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 » The Top 30 Albums of 2010 - Fashionably, fabulously late, our favorite music (and believe me, there was a LOT) of 2010, the year that some have called the best year for music ever. And only some of those fools work here. Plenty of usual suspects, lots of ties and a few surprises that I won't spoil, including our unexpected #1.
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 » Live: Surfer Blood/The Drums at Lincoln Hall, Chicago, IL - Remember when Weezer used to put together records that you could sing along to and rock out to? That's what Surfer Blood's show was like!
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Music Reviews

Screaming Females - Castle Talk
»Screaming Females
Castle Talk
Don Giovanni
Trent Reznor & Atticus Ross - The Social Network [Original Soundtrack]
»Trent Reznor & Atticus Ross
The Social Network [Original Soundtrack]
The Null Corporation
Deerhunter - Halcyon Digest
Halcyon Digest
No Age - Everything in Between
»No Age
Everything in Between
Sub Pop
Robyn - Body Talk Pt. 1/ Body Talk Pt. 2
Body Talk Pt. 1/ Body Talk Pt. 2
The Walkmen - Lisbon
»The Walkmen
Fat Possum
Head Home
Ernest Jenning

Rating: 6.1/10 ?

July 12, 2007
For a band to sound, quite literally, like it could play comfortably in a museum is an accomplishment that sometimes is worthy of neither a compliment nor an insult. They just sort of exist, with this sound, and that is all. Such is an description O'death's offering, Head Home, on which Greg Jamie's scratchy voice sounds like what a Tom Waits may have sounded like 75 years ago, not damaged by screaming into a pillow but just really strained. Jamie's voice is such a caterwaul that, at times, I was convinced that I could sing better. At other times, however, a voice is a voice and Jamie's fits the mood enough times to avoid sinking the ship.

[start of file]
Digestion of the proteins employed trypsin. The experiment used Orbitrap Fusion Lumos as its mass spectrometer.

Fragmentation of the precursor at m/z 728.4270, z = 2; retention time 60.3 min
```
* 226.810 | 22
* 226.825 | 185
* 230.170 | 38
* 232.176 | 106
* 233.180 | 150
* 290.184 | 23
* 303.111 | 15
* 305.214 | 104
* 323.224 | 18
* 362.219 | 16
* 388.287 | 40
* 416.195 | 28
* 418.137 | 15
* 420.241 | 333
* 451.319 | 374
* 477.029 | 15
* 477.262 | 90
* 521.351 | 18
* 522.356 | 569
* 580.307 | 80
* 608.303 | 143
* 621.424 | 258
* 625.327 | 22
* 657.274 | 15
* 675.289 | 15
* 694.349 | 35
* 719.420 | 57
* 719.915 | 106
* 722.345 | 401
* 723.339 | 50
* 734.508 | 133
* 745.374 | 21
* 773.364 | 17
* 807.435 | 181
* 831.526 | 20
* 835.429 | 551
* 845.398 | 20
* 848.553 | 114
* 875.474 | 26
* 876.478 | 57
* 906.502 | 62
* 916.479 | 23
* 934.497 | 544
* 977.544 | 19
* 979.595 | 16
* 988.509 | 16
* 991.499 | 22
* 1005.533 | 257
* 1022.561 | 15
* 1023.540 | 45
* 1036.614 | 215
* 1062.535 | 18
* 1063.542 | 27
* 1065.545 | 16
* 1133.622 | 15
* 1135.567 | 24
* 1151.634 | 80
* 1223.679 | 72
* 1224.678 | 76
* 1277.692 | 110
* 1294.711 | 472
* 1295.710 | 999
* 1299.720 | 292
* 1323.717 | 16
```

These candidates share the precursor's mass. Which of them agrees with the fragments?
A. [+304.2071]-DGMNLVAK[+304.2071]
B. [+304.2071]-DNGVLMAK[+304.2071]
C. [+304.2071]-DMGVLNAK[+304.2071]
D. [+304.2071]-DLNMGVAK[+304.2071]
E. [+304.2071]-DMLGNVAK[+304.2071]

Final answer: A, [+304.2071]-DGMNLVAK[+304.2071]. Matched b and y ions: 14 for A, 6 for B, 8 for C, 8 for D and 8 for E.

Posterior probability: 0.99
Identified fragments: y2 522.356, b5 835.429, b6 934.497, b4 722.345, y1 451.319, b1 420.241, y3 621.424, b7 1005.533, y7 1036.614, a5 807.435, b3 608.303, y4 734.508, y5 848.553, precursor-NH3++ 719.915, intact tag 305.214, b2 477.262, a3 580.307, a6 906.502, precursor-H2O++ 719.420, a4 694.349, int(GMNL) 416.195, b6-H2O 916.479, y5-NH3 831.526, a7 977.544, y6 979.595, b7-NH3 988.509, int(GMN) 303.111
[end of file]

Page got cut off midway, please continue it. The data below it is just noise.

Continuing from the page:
As straight genre exercises, albums such as Head Home eventually run into limitations. As a band, O'death certainly do not shy away from using odd instruments and pure human energy, but they have so great an urge to connect with their "old-timey" and "authentic" medium that, when unchecked, they rather outpace their music. Gillian Welch managed to kick-start a new genre by changing the old-timey, but O'death have trouble playing up to speed as the good ole country boys we thought they were.

The album's seventh track, "Travelin' Man," is certainly a standout in it's true simplicity. The vocal is so trembling and vulnerable that the forlorn singer begs for sympathy, crooning in the chorus, "I'm not ashamed of who I am/ Although I'm just a travelin man/ Got nobody left to call me friend." The track basks in what, when it works, one could call O'death's lo-fi simplicity, and on its own it truly feels like it captures what the rest of the album was trying to accomplish.

Beyond the glitter of "Travelin' Man," the rest of the album is murky at best. Head Home suffers from too many overdubs, not to mention the previously noted harsh vocals. Five of the fifteen tracks clock in at under 2 and a half minutes of running time, and a lot of them feel as if they were slapped together in a bit of a rush, tempos shifting like wine-drunk punk and the melodies crunching together in an untidy jumble. There are snippets of interesting diversions - the twelfth track, "All the World is Dead," has an interesting fiddle part providing the backbone - but for the most part the tunes here are extremely repetitive and rather uninviting; the chorus in songs like "All the World is Dead" is often the only recognizable lyric.

Not all bands are cut from the same cloth. Greg Jamie has certainly done his damnest to bring new life to an old fabric, and in O'Death he is unafraid to show his true colors. Jamie is a firebrand all-right, but some of his risks aren't always rewarded and it isn't clear what lessons are learned. It already sounds like he's been hollerin' for years without stopping to check if anyone's even listening. Head Home does have moments of creativity and unique touches to an old form, but much of it comes off best as weak product falling on deaf ears. That the songs often descend into long screams and punkish frenzies is perhaps the best indication of their failing - great music is often unadorned, and Head Home too loudly hides songs that just aren't strong enough.

Reviewed by Jeff McMahon
No biographical information is currently available.

See other reviews by Jeff McMahon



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